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Receding gums — and in fact all other gum diseases — are notoriously hard to prevent, because they do not cause any direct pain. It is only after a certain amount of destruction has occurred that other associated symptoms may start to arise which include pain, sensitivity, and an esthetically compromised smile.
This condition is also extremely technique sensitive to correct and even that may not be possible every single time.
What Are The Causes Of Gum Recession?
The first step to being able to prevent the gums from receding is to know what causes it. Here are some of the causes responsible:
1. Overzealous Brushing
Yes, you heard that right. By trying to brush a little harder or a little longer than advised, you actually end up harming the teeth and gums rather than strengthening them. People who are getting regular check-ups and scaling done at the dentist should not have this problem as the damage caused should be detectable at an early stage and a modification of the brushing technique can then be implemented.
Your dentist is likely to advise the use of a soft brush that is to be used gently and a maximum brushing frequency of twice a day. Numerous studies have shown that brushing more times than that can actually be counterproductive.
2. Irregularly Placed Teeth
The gums follow the bone that supports the teeth and so in areas where the teeth are placed more outwardly than normal, a thinner supporting bone leads to an increased likelihood of recession.
While getting orthodontic treatment to correct the position of the teeth will not treat any recession that has occurred, orthodontic treatment does have great potential in preventing receding gums.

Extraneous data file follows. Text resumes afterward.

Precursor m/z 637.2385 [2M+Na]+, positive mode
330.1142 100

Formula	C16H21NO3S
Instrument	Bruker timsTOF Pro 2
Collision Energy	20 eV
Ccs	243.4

3. Poor Oral Hygiene
The starting point of almost every oral problem is the accumulation of plaque and tartar which happens through poor oral hygiene. Receding gums are no different. Brushing twice a day and getting your teeth cleaned professionally every six months (or once a year at the minimum) is the best way to ensure that the gums do not start to recede.
No other factor has been linked as closely to the occurrence of receding gums as smoking has. The exact reason as to why it occurs is still not clear, however, it is likely that direct trauma to the gums and a change in the local immune response play major roles.
There are many more serious and life-threatening reasons to quit smoking and it seems that a decreased incidence of recession of the gums is one of the benefits to be enjoyed by non-smokers.
Direct trauma to the teeth or gums from a physical blow or an accident can also be responsible for the occurrence of recession. Indirect trauma as that caused by a habit of grinding the teeth can cause a more widespread recession of gums in the number of teeth involved.
These causes are relatively easy to identify through a thorough clinical history and a close examination of the kind of trauma that has occurred.